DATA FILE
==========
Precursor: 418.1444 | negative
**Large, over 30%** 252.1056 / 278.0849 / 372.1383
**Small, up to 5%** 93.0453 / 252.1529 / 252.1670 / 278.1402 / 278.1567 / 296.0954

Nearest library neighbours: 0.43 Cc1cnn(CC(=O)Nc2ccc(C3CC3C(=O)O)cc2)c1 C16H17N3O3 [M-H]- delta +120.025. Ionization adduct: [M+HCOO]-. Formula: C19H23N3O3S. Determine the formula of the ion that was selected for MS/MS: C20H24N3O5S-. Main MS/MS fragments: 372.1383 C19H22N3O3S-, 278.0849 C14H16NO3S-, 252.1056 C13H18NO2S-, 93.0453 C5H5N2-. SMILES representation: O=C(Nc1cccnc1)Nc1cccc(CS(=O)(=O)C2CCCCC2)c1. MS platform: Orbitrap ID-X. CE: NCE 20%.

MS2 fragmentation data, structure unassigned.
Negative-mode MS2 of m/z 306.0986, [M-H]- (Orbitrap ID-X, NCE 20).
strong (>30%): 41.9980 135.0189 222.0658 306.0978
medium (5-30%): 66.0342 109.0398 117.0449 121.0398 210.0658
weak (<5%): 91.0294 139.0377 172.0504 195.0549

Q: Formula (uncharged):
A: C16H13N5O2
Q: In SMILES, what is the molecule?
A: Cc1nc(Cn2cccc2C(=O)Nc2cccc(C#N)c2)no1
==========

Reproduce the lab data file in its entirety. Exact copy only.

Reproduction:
Precursor: 418.1444 | negative
**Large, over 30%** 252.1056 / 278.0849 / 372.1383
**Small, up to 5%** 93.0453 / 252.1529 / 252.1670 / 278.1402 / 278.1567 / 296.0954

Nearest library neighbours: 0.43 Cc1cnn(CC(=O)Nc2ccc(C3CC3C(=O)O)cc2)c1 C16H17N3O3 [M-H]- delta +120.025. Ionization adduct: [M+HCOO]-. Formula: C19H23N3O3S. Determine the formula of the ion that was selected for MS/MS: C20H24N3O5S-. Main MS/MS fragments: 372.1383 C19H22N3O3S-, 278.0849 C14H16NO3S-, 252.1056 C13H18NO2S-, 93.0453 C5H5N2-. SMILES representation: O=C(Nc1cccnc1)Nc1cccc(CS(=O)(=O)C2CCCCC2)c1. MS platform: Orbitrap ID-X. CE: NCE 20%.

MS2 fragmentation data, structure unassigned.
Negative-mode MS2 of m/z 306.0986, [M-H]- (Orbitrap ID-X, NCE 20).
strong (>30%): 41.9980 135.0189 222.0658 306.0978
medium (5-30%): 66.0342 109.0398 117.0449 121.0398 210.0658
weak (<5%): 91.0294 139.0377 172.0504 195.0549

Q: Formula (uncharged):
A: C16H13N5O2
Q: In SMILES, what is the molecule?
A: Cc1nc(Cn2cccc2C(=O)Nc2cccc(C#N)c2)no1